Although the depth of strategy and breadth of decisions is large in Lords of Vegas, the game is surprisingly easy to pick up. Most players can easily be competitive after a couple of rounds of learning the flow and mechanics. Replay is high, as the shuffled property deck and unpredictability of the dice add fun variables to each game.The slightly gaudy and under-designed box doesn’t do this game justice - the board gorgeously presents the perfect feel of the Vegas strip at night, and the whimsical property card and tile art only add to the ambiance. The card stock is nice and sturdy, and the casino tiles are some of the thickest bits of quality cardboard I’ve seen in a game in this price range. The only drawback in components: paper money. I think everyone knows how I feel about that one; it only took about two turns before we were digging out the good poker chips for some quality cash representation. As for the theme - jackpot; this game perfectly captures the essence of Las Vegas.In Las Vegas, the fun you get out of your trip to the Strip is equal to the effort you put into rolling with the punches and enjoying the ride. The same is true in Lords of Vegas. This game will make you sweat. You will curse. You will cheer. You may end up owing your house to a big guy named Tony. But despite your luck (or lack thereof), in the end - after you’ve straightened your collar and made good on all your marks - Lords of Vegas will make you feel like a real high roller.
Overall score: 16 out of 18 - It's Vegas, baby! What more do you need?

Lords of Vegas is a game for 2 to 4 gamblers, ages 12 and up, from Mayfair Games. It retails for $36 from Funagain Games, or pick it up at your favorite local game store.

Did you know that when you buy from Funagain Games that you’re helping out this site? It’s true! Get games, help out your favorite blog. It’s win/win!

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9 Responses to “Of Vice and Dice – A Lords of Vegas Review”
  1. Ian Noble says:

    Man, it’s going to be interesting to see what your game of the year is this year. So many “must play”‘s and it’s only April!

    But I can fully support that Lords of Vegas is dripping with awesomesauce. Definitely in my top 3 games played over the past year. Good work, as always!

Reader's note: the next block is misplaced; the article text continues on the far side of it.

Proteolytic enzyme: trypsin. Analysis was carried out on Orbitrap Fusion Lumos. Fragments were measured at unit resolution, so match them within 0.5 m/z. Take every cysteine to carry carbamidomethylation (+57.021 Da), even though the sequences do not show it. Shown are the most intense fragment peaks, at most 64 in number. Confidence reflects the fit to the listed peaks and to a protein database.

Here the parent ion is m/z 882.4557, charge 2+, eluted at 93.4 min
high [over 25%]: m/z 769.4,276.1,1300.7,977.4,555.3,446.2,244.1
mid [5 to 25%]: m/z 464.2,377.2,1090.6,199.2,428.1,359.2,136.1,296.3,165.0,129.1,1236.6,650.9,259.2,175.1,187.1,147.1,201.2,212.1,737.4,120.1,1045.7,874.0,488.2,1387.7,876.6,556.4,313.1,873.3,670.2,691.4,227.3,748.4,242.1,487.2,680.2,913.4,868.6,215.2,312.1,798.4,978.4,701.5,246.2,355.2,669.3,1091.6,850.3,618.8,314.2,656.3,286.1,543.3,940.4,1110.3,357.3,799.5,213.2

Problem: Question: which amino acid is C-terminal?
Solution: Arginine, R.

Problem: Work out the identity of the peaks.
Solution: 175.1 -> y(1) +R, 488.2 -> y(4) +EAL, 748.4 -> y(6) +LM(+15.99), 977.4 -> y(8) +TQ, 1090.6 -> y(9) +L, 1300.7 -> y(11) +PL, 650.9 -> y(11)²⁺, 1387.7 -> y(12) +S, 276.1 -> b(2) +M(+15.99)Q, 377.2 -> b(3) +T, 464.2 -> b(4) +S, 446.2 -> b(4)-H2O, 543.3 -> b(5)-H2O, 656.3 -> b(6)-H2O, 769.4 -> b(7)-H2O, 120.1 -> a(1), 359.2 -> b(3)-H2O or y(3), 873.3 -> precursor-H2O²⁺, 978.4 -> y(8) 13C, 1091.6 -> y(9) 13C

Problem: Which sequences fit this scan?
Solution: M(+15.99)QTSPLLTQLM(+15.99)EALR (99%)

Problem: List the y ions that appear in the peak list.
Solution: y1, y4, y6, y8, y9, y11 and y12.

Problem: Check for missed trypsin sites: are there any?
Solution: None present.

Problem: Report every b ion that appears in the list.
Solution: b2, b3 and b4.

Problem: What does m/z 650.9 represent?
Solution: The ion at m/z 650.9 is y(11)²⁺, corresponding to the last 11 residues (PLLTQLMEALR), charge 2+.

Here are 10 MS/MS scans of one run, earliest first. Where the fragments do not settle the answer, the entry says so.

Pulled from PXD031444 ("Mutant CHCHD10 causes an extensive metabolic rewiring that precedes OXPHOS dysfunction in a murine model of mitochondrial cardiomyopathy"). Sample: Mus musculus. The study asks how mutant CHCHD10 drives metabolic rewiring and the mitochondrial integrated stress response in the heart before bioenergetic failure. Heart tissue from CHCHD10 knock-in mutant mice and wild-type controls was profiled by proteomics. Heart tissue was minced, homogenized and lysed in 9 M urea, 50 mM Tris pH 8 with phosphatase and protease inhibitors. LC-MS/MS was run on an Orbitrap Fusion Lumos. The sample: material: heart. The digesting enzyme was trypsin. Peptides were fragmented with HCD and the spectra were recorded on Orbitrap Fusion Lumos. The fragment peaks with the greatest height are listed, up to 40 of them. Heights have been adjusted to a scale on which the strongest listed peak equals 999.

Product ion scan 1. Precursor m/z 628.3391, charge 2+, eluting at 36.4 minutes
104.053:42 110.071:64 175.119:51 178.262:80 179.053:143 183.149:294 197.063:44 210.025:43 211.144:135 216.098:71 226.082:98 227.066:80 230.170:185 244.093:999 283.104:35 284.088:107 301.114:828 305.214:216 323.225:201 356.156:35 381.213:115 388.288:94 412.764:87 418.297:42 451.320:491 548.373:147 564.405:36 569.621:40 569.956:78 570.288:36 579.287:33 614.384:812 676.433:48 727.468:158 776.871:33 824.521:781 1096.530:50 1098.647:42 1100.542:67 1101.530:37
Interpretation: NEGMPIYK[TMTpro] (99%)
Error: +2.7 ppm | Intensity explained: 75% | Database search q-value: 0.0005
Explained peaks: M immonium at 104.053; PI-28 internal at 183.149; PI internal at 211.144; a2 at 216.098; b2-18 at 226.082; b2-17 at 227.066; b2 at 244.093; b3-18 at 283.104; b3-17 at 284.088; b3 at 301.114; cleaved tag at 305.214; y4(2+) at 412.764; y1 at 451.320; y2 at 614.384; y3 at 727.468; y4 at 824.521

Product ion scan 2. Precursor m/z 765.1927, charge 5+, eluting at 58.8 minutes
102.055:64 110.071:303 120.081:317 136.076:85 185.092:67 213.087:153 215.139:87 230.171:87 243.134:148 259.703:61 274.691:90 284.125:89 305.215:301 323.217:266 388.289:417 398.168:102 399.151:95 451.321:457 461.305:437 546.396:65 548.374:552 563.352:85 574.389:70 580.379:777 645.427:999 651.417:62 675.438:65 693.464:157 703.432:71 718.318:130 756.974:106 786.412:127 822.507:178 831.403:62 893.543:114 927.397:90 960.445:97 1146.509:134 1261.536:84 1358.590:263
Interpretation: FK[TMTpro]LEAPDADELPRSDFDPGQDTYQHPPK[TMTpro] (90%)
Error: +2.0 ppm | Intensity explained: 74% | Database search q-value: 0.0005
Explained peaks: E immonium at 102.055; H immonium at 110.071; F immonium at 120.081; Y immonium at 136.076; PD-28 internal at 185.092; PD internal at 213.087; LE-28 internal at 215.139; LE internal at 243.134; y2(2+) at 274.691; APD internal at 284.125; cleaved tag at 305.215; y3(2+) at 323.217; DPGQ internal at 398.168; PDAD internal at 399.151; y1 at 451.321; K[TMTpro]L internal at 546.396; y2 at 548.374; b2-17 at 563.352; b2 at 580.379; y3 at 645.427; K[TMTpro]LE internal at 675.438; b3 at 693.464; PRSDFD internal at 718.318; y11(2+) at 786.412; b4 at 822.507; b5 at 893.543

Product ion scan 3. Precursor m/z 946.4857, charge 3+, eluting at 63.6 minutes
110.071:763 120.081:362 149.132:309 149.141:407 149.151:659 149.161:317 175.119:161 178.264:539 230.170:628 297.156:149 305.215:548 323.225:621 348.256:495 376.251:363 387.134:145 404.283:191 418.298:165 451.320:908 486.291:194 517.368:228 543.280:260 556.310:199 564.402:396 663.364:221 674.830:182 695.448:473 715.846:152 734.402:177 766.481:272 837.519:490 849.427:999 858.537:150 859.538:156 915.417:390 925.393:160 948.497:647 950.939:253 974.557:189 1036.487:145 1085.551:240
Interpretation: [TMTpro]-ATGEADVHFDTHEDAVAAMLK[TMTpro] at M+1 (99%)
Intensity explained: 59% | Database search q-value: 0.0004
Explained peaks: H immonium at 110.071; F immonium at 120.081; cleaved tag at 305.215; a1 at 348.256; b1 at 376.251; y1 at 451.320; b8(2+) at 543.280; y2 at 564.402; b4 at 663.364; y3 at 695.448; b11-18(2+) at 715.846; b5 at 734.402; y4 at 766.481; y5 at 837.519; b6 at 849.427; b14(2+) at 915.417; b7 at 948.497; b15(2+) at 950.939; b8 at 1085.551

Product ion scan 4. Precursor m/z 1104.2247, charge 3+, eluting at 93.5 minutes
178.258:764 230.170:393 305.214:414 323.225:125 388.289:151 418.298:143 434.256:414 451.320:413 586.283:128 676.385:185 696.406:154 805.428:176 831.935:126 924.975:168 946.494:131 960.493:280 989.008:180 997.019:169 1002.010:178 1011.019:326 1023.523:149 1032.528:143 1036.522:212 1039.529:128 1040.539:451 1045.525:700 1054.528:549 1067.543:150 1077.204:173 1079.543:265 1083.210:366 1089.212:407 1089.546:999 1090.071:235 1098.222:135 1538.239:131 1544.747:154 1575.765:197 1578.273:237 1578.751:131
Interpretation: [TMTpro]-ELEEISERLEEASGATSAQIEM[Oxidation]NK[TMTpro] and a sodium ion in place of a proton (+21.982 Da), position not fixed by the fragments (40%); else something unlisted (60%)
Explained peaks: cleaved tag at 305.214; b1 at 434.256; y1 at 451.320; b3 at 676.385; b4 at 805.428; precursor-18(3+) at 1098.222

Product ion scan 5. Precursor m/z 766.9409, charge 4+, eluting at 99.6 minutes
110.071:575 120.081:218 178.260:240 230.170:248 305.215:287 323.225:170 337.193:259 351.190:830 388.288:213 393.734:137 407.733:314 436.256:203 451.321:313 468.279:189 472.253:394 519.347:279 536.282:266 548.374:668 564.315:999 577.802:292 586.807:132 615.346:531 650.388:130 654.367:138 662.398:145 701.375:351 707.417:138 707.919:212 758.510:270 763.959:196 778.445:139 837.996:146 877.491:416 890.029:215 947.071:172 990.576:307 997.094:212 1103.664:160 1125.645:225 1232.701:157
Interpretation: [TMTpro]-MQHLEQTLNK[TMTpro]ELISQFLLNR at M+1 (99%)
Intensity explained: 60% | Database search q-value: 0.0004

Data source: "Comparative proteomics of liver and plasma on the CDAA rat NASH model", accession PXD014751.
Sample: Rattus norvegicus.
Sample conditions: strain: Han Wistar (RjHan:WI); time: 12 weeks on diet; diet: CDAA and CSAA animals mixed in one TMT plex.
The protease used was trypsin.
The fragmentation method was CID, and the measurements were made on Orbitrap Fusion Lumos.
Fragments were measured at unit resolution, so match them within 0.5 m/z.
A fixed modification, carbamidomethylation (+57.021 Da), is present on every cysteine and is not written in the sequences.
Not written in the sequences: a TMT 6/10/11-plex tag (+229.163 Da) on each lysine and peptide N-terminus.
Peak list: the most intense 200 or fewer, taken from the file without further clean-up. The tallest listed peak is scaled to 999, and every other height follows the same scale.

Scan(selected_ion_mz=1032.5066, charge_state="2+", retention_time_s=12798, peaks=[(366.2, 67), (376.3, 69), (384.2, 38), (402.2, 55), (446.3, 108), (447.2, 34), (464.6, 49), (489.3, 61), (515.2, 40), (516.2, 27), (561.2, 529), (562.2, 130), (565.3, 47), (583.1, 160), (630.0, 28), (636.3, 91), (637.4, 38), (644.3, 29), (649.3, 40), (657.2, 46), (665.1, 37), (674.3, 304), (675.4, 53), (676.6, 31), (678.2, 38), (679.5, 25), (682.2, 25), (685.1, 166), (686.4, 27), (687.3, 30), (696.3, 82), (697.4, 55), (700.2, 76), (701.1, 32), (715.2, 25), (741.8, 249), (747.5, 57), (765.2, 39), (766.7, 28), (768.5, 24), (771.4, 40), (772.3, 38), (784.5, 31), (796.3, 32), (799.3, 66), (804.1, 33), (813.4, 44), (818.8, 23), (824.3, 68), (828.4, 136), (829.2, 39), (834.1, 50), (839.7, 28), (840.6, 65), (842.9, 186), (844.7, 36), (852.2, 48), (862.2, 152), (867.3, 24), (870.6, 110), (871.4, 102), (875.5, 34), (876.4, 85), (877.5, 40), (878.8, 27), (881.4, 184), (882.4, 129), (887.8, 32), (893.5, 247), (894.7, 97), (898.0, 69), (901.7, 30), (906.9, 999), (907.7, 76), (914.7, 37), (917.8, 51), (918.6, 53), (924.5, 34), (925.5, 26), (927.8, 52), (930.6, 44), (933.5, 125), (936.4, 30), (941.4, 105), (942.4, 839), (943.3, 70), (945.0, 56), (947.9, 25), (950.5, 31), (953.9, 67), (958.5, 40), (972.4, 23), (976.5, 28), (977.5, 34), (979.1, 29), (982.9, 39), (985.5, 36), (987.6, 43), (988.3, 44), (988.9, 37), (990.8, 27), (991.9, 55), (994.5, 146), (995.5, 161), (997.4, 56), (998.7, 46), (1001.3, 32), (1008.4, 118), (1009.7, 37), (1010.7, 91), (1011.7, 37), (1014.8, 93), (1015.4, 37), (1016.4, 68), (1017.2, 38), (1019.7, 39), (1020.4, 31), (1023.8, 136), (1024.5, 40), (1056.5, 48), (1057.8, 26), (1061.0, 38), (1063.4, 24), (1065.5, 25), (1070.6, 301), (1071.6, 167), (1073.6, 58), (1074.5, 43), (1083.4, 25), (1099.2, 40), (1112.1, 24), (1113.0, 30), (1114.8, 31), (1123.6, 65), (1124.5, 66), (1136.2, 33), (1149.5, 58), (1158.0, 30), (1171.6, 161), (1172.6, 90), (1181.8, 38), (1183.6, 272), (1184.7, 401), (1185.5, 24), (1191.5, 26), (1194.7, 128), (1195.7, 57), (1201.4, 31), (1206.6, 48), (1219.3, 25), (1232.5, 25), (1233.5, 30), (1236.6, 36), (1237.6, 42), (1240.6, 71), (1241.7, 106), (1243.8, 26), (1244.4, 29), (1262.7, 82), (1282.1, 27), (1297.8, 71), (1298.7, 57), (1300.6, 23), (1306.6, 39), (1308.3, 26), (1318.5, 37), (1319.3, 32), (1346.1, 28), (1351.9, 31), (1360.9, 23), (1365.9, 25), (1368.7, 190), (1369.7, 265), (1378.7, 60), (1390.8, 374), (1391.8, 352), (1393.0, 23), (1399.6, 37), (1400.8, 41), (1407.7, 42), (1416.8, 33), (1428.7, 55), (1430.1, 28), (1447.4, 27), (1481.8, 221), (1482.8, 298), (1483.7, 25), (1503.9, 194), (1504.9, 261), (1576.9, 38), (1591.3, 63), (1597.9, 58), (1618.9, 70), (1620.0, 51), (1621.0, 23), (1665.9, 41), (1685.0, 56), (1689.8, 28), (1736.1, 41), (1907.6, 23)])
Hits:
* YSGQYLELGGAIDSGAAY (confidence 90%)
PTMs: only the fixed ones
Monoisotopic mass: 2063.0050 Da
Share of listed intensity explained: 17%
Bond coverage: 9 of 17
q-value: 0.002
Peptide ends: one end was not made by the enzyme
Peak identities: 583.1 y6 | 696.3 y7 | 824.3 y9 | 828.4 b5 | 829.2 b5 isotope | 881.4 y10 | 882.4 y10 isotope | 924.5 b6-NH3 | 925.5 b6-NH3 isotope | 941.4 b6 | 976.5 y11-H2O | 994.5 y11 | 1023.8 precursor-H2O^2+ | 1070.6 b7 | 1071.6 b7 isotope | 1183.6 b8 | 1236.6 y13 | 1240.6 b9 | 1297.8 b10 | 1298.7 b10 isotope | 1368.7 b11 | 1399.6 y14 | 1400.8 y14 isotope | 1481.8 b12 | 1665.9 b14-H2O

2. dicehateme says:

    Ian – It’s going to be a tough choice for game of the year, that’s for sure! But that’s a problem I’m very glad to have. 🙂 I can’t wait to see what the rest of the year brings. Thanks!

  3. tomg says:

    Can’t wait to play!

  4. dicehateme says:

    Yeah! We need to confirm with Graham, but I’m totally in. Be there or be square.

  5. Jay Treat says:

    Lords of Vegas is two-dimensional Monopoly. I mean that in every sense of the term. At its core, the game plays a lot like Monopoly. Each turn you have the opportunity to buy a property determined at random. These properties get better when they are next to each other and they pay out on a random basis as well. Where the Monopoly board is literally one dimensional (there is a single track with a single direction), Lords of Vegas is two dimensional, with a grid of properties that can be relevant to each other in up to four directions. Lords of Vegas also adds another dimension of gameplay to Monopoly. There are few real decisions to make in a game of Monopoly, particularly when players aren’t terribly inclined to trade properties, but Lords of Vegas offers many more choices to the player and those choices tend to have more impact on the game itself. This game edges out Fast Food Franchise for the best variant of Monopoly ever. Whether that’s good enough for you or not is a matter of taste.

  6. This looks like another must buy. maybe I am supposed to be hating your reviews instead of adoring them for making me go spend more money in my already MASSIVE game buying spree of the late spring. LOL

  7. Klo says:

    The board uses graphics taken from the video game Grand Theft Auto 2!